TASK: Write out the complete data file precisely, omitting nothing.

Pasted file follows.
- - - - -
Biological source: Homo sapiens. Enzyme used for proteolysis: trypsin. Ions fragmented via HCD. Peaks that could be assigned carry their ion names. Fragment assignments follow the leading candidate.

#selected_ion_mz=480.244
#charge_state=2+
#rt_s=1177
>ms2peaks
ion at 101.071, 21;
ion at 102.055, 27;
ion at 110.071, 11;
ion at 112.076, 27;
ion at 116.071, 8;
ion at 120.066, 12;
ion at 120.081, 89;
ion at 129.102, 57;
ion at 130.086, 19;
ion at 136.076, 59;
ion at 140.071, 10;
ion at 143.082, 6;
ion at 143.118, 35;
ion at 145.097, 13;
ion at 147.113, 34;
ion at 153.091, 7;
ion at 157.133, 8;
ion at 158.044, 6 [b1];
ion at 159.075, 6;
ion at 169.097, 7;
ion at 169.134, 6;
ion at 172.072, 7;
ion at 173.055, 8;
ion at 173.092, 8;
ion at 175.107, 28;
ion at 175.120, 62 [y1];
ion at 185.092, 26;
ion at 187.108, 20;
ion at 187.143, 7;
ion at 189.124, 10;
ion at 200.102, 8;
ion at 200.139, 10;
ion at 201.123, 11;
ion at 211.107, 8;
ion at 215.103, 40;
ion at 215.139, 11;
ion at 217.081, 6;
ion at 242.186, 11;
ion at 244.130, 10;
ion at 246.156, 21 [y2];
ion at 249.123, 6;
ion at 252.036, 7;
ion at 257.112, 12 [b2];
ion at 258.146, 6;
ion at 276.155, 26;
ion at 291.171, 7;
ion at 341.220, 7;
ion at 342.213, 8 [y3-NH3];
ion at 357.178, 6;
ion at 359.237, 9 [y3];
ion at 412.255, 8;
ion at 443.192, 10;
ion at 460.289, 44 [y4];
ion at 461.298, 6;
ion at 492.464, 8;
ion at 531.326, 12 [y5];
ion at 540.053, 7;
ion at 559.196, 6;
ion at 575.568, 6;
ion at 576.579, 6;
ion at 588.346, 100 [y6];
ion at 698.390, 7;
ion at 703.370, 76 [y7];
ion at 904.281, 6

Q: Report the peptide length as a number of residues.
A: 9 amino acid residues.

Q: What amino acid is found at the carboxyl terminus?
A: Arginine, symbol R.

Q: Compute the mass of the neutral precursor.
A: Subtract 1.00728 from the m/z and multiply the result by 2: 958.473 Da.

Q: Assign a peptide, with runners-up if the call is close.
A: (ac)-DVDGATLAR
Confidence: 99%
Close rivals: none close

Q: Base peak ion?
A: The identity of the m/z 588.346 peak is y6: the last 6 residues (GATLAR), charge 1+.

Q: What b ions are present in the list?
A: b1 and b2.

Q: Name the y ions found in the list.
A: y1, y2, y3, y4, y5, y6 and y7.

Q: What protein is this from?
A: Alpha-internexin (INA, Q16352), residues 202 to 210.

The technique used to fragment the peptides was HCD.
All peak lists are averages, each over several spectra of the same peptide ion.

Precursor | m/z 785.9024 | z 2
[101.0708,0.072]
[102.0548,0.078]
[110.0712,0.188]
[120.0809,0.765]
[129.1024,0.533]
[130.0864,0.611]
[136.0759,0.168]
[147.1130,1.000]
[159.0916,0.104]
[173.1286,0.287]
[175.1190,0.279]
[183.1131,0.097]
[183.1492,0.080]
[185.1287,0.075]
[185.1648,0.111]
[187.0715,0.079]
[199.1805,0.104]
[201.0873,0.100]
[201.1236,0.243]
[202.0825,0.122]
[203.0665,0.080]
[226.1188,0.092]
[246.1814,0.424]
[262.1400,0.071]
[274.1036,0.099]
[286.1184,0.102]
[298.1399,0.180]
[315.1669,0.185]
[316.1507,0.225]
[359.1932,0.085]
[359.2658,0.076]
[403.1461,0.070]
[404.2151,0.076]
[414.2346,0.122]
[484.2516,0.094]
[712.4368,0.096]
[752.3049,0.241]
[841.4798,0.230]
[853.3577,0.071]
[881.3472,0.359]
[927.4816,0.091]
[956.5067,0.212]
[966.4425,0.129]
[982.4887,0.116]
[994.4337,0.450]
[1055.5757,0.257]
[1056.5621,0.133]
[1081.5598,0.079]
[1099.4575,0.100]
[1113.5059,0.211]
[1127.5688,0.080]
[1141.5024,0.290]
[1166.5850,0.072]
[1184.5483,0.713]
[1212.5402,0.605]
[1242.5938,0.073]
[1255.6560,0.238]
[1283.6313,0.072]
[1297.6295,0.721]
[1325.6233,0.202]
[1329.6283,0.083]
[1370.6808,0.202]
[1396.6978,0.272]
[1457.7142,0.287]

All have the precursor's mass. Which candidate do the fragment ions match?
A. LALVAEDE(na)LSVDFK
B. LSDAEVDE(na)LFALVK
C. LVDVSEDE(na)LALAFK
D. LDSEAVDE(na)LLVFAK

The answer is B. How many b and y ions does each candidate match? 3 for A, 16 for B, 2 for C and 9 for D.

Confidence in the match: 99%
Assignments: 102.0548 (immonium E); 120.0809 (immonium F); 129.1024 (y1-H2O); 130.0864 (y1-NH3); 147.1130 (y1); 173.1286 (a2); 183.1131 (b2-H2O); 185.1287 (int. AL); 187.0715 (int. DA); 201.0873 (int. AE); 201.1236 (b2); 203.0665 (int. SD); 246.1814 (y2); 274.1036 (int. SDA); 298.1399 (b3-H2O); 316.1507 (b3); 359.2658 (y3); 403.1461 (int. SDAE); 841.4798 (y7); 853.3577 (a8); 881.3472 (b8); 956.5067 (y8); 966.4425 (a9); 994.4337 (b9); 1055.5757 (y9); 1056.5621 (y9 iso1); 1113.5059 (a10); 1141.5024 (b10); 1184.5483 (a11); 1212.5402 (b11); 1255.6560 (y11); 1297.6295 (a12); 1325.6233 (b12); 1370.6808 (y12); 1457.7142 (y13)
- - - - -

Biological source: Homo sapiens. Enzyme used for proteolysis: trypsin. Ions fragmented via HCD. Peaks that could be assigned carry their ion names. Fragment assignments follow the leading candidate.

#selected_ion_mz=480.244
#charge_state=2+
#rt_s=1177
>ms2peaks
ion at 101.071, 21;
ion at 102.055, 27;
ion at 110.071, 11;
ion at 112.076, 27;
ion at 116.071, 8;
ion at 120.066, 12;
ion at 120.081, 89;
ion at 129.102, 57;
ion at 130.086, 19;
ion at 136.076, 59;
ion at 140.071, 10;
ion at 143.082, 6;
ion at 143.118, 35;
ion at 145.097, 13;
ion at 147.113, 34;
ion at 153.091, 7;
ion at 157.133, 8;
ion at 158.044, 6 [b1];
ion at 159.075, 6;
ion at 169.097, 7;
ion at 169.134, 6;
ion at 172.072, 7;
ion at 173.055, 8;
ion at 173.092, 8;
ion at 175.107, 28;
ion at 175.120, 62 [y1];
ion at 185.092, 26;
ion at 187.108, 20;
ion at 187.143, 7;
ion at 189.124, 10;
ion at 200.102, 8;
ion at 200.139, 10;
ion at 201.123, 11;
ion at 211.107, 8;
ion at 215.103, 40;
ion at 215.139, 11;
ion at 217.081, 6;
ion at 242.186, 11;
ion at 244.130, 10;
ion at 246.156, 21 [y2];
ion at 249.123, 6;
ion at 252.036, 7;
ion at 257.112, 12 [b2];
ion at 258.146, 6;
ion at 276.155, 26;
ion at 291.171, 7;
ion at 341.220, 7;
ion at 342.213, 8 [y3-NH3];
ion at 357.178, 6;
ion at 359.237, 9 [y3];
ion at 412.255, 8;
ion at 443.192, 10;
ion at 460.289, 44 [y4];
ion at 461.298, 6;
ion at 492.464, 8;
ion at 531.326, 12 [y5];
ion at 540.053, 7;
ion at 559.196, 6;
ion at 575.568, 6;
ion at 576.579, 6;
ion at 588.346, 100 [y6];
ion at 698.390, 7;
ion at 703.370, 76 [y7];
ion at 904.281, 6

Q: Report the peptide length as a number of residues.
A: 9 amino acid residues.

Q: What amino acid is found at the carboxyl terminus?
A: Arginine, symbol R.

Q: Compute the mass of the neutral precursor.
A: Subtract 1.00728 from the m/z and multiply the result by 2: 958.473 Da.

Q: Assign a peptide, with runners-up if the call is close.
A: (ac)-DVDGATLAR
Confidence: 99%
Close rivals: none close

Q: Base peak ion?
A: The identity of the m/z 588.346 peak is y6: the last 6 residues (GATLAR), charge 1+.

Q: What b ions are present in the list?
A: b1 and b2.

Q: Name the y ions found in the list.
A: y1, y2, y3, y4, y5, y6 and y7.

Q: What protein is this from?
A: Alpha-internexin (INA, Q16352), residues 202 to 210.

The technique used to fragment the peptides was HCD.
All peak lists are averages, each over several spectra of the same peptide ion.

Precursor | m/z 785.9024 | z 2
[101.0708,0.072]
[102.0548,0.078]
[110.0712,0.188]
[120.0809,0.765]
[129.1024,0.533]
[130.0864,0.611]
[136.0759,0.168]
[147.1130,1.000]
[159.0916,0.104]
[173.1286,0.287]
[175.1190,0.279]
[183.1131,0.097]
[183.1492,0.080]
[185.1287,0.075]
[185.1648,0.111]
[187.0715,0.079]
[199.1805,0.104]
[201.0873,0.100]
[201.1236,0.243]
[202.0825,0.122]
[203.0665,0.080]
[226.1188,0.092]
[246.1814,0.424]
[262.1400,0.071]
[274.1036,0.099]
[286.1184,0.102]
[298.1399,0.180]
[315.1669,0.185]
[316.1507,0.225]
[359.1932,0.085]
[359.2658,0.076]
[403.1461,0.070]
[404.2151,0.076]
[414.2346,0.122]
[484.2516,0.094]
[712.4368,0.096]
[752.3049,0.241]
[841.4798,0.230]
[853.3577,0.071]
[881.3472,0.359]
[927.4816,0.091]
[956.5067,0.212]
[966.4425,0.129]
[982.4887,0.116]
[994.4337,0.450]
[1055.5757,0.257]
[1056.5621,0.133]
[1081.5598,0.079]
[1099.4575,0.100]
[1113.5059,0.211]
[1127.5688,0.080]
[1141.5024,0.290]
[1166.5850,0.072]
[1184.5483,0.713]
[1212.5402,0.605]
[1242.5938,0.073]
[1255.6560,0.238]
[1283.6313,0.072]
[1297.6295,0.721]
[1325.6233,0.202]
[1329.6283,0.083]
[1370.6808,0.202]
[1396.6978,0.272]
[1457.7142,0.287]

All have the precursor's mass. Which candidate do the fragment ions match?
A. LALVAEDE(na)LSVDFK
B. LSDAEVDE(na)LFALVK
C. LVDVSEDE(na)LALAFK
D. LDSEAVDE(na)LLVFAK

The answer is B. How many b and y ions does each candidate match? 3 for A, 16 for B, 2 for C and 9 for D.

Confidence in the match: 99%
Assignments: 102.0548 (immonium E); 120.0809 (immonium F); 129.1024 (y1-H2O); 130.0864 (y1-NH3); 147.1130 (y1); 173.1286 (a2); 183.1131 (b2-H2O); 185.1287 (int. AL); 187.0715 (int. DA); 201.0873 (int. AE); 201.1236 (b2); 203.0665 (int. SD); 246.1814 (y2); 274.1036 (int. SDA); 298.1399 (b3-H2O); 316.1507 (b3); 359.2658 (y3); 403.1461 (int. SDAE); 841.4798 (y7); 853.3577 (a8); 881.3472 (b8); 956.5067 (y8); 966.4425 (a9); 994.4337 (b9); 1055.5757 (y9); 1056.5621 (y9 iso1); 1113.5059 (a10); 1141.5024 (b10); 1184.5483 (a11); 1212.5402 (b11); 1255.6560 (y11); 1297.6295 (a12); 1325.6233 (b12); 1370.6808 (y12); 1457.7142 (y13)